News

16 Jan 2013
Africa poised for rapid renewable energy growth

Africa has the potential and the ability to fuel the majority of its future growth with renewable energy, according to a new report from the International Renewable Energy Agency (IRENA).

African countries are experiencing some of the world’s fastest economic and demographic growth, with six of the world’s ten fastest rising economies, and a population expected to increase from 1 to 2 billion people by 2050.

Policy makers face a choice: do they focus on dirty, often expensive and insecure fossil fuels, or do they embrace the continent’s massive renewable energy potential? The decisions they take today will have a lasting impact on growth, environment, health and poverty reduction, as well as global CO2 emissions.

With world-class solar and hydropower resources, complemented by bioenergy, wind, geothermal and marine resources in some regions, the report shows that Africa has the opportunity to leapfrog to modern renewable energy – unlocking huge economies of scale, and offering substantial benefits for equitable development, local value creation, energy security, and environmental sustainability.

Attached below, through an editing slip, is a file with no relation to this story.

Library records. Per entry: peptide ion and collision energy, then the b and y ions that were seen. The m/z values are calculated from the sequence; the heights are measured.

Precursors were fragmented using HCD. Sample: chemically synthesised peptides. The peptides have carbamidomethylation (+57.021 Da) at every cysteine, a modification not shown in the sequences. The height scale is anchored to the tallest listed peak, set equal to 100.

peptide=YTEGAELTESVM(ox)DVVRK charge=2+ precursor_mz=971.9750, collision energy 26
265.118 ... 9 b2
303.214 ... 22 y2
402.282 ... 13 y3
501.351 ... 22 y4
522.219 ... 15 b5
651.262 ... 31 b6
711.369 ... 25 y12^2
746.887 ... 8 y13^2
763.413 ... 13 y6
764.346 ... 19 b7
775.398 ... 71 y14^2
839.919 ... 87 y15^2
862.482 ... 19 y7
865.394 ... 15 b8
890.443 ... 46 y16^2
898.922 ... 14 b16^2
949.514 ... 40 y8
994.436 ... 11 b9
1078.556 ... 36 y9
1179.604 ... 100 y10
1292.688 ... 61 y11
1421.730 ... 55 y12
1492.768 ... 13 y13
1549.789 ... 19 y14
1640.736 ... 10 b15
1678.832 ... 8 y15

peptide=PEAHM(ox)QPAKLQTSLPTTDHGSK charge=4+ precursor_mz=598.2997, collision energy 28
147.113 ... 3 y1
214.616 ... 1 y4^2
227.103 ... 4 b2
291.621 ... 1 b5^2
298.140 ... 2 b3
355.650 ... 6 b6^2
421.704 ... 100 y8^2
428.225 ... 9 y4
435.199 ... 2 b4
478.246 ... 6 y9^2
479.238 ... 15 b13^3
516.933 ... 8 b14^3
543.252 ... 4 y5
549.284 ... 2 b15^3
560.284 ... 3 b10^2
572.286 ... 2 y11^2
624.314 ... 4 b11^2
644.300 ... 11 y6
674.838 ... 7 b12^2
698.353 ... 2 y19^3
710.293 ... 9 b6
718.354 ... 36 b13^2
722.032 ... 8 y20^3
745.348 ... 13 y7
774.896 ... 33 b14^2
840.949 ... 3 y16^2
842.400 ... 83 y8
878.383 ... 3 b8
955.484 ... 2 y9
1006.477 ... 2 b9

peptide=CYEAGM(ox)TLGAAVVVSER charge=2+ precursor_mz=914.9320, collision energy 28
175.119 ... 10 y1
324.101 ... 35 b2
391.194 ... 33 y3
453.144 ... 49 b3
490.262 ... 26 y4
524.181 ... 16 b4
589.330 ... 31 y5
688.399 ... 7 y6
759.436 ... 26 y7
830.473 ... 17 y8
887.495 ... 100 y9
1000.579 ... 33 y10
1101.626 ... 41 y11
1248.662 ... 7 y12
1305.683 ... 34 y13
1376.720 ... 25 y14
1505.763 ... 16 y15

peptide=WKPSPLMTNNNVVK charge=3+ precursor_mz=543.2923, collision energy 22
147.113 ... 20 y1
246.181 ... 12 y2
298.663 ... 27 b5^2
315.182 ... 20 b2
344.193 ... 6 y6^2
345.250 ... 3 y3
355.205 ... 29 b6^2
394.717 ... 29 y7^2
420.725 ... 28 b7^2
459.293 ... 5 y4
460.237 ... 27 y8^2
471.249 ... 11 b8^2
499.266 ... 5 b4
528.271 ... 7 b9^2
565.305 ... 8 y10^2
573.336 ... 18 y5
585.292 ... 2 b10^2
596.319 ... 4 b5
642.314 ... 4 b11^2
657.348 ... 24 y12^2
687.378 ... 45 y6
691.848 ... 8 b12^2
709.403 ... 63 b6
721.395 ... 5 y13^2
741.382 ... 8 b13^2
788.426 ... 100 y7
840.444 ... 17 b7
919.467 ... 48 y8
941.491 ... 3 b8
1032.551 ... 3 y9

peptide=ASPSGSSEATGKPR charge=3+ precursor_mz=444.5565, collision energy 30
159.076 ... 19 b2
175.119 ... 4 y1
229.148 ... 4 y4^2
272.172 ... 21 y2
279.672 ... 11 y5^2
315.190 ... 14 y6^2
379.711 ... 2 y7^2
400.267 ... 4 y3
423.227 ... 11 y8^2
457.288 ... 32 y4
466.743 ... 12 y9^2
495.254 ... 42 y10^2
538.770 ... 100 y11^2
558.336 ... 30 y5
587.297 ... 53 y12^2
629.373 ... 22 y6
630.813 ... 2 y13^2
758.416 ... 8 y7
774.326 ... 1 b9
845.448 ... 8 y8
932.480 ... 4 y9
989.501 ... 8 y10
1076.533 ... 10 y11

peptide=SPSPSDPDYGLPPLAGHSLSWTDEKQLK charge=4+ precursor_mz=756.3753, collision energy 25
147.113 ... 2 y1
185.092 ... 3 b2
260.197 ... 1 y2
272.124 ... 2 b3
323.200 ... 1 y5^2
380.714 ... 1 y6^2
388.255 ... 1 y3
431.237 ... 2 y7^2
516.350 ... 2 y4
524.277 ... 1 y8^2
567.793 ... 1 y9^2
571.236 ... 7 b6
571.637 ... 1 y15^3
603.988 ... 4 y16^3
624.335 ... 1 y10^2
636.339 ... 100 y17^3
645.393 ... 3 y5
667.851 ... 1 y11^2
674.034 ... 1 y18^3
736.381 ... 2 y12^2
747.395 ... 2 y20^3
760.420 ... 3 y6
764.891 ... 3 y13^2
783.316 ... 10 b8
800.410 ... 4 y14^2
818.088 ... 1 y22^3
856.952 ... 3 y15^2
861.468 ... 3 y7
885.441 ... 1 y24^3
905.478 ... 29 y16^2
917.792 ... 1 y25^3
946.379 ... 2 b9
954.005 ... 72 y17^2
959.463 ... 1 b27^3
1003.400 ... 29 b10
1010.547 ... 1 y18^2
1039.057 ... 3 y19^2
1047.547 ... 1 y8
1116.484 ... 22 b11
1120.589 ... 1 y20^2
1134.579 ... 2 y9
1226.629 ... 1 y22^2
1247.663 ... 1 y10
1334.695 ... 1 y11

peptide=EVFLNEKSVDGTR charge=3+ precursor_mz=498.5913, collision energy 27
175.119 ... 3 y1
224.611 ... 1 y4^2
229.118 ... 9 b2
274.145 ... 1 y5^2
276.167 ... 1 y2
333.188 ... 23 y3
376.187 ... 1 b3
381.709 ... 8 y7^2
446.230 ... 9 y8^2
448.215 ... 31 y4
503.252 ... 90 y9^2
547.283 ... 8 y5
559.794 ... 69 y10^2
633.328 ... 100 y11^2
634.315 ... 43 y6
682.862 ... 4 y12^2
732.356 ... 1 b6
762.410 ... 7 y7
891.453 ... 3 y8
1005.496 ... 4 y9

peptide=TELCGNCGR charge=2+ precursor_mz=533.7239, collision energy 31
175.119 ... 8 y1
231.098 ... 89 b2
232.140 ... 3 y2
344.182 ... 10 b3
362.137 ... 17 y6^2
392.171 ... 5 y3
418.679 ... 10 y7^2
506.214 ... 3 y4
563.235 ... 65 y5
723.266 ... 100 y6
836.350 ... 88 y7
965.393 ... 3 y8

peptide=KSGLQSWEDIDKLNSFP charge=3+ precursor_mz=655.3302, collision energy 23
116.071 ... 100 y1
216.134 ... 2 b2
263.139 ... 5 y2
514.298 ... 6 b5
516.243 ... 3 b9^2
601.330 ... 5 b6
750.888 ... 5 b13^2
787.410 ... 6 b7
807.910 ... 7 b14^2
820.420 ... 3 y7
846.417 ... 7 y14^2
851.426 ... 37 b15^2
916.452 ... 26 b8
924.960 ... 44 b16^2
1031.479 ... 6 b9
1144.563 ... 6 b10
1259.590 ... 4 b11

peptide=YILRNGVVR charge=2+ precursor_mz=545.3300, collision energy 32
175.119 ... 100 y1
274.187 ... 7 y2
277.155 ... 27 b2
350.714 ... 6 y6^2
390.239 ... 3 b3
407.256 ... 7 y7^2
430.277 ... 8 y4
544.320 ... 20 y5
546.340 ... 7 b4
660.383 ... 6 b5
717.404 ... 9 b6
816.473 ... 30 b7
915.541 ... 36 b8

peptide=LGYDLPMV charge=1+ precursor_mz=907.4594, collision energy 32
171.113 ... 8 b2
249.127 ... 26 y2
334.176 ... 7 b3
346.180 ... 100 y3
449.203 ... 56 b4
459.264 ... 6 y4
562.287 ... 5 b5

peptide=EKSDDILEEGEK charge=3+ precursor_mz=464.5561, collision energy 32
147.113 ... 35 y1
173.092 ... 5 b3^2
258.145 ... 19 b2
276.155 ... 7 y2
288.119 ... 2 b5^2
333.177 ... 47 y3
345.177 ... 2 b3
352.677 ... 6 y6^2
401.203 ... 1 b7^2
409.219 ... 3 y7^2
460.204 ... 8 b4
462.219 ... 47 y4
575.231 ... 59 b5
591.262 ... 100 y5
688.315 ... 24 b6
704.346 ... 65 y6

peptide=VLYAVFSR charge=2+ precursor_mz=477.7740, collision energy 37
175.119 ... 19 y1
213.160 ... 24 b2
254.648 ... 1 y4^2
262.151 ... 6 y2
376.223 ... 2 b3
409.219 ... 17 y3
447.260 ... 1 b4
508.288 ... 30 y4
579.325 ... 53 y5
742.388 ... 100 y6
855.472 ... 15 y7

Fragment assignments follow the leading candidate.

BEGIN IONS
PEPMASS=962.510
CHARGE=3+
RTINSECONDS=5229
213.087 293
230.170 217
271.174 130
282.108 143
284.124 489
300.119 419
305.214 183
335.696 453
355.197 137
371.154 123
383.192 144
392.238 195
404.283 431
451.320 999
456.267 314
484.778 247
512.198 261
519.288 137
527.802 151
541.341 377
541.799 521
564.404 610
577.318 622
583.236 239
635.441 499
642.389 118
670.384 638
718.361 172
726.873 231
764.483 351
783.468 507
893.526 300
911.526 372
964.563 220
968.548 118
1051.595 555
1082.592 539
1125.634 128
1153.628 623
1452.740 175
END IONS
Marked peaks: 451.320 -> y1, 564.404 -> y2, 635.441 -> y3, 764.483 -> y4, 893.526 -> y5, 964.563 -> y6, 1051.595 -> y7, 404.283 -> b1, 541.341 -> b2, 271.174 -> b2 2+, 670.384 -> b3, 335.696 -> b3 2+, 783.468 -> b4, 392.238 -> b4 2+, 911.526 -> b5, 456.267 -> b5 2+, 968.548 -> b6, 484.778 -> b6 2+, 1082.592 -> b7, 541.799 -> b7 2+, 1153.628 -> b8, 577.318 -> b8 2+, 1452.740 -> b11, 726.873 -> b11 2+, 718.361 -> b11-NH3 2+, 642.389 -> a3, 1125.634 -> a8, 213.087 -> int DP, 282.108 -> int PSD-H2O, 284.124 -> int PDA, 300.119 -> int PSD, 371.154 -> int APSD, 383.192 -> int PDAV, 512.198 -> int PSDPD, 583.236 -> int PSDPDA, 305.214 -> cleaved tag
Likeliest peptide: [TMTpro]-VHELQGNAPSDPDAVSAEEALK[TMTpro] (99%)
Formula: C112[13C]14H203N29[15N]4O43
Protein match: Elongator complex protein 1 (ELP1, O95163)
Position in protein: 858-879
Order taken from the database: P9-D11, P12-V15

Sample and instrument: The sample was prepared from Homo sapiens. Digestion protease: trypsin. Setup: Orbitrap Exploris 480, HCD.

“Africa is undergoing a transformation, and has an unparalleled opportunity to use renewable energy to promote growth and improve millions of lives across the continent,” says Adnan Z. Amin, IRENA Director-General. “It’s an exciting moment, and IRENA is ready to play its role in assisting Africa on its path to a renewable energy future.”

The report can be found here.

For more information, or to arrange interviews, please contact: Mark Turner (mturner@irena.org, +971554936813), Neil MacDonald (NMacDonald@irena.org; +971506411789) or Amina Abdulrahman (aabdulrahman@irena.org, +971506354486).

Note to Editors
IRENA is mandated by 159 countries and the European Union to promote the sustainable use of all forms of renewable energy, and to serve as the global hub for renewable energy cooperation and information exchange. Formally established in 2011, IRENA is the first major international organization to be headquartered in the Middle East.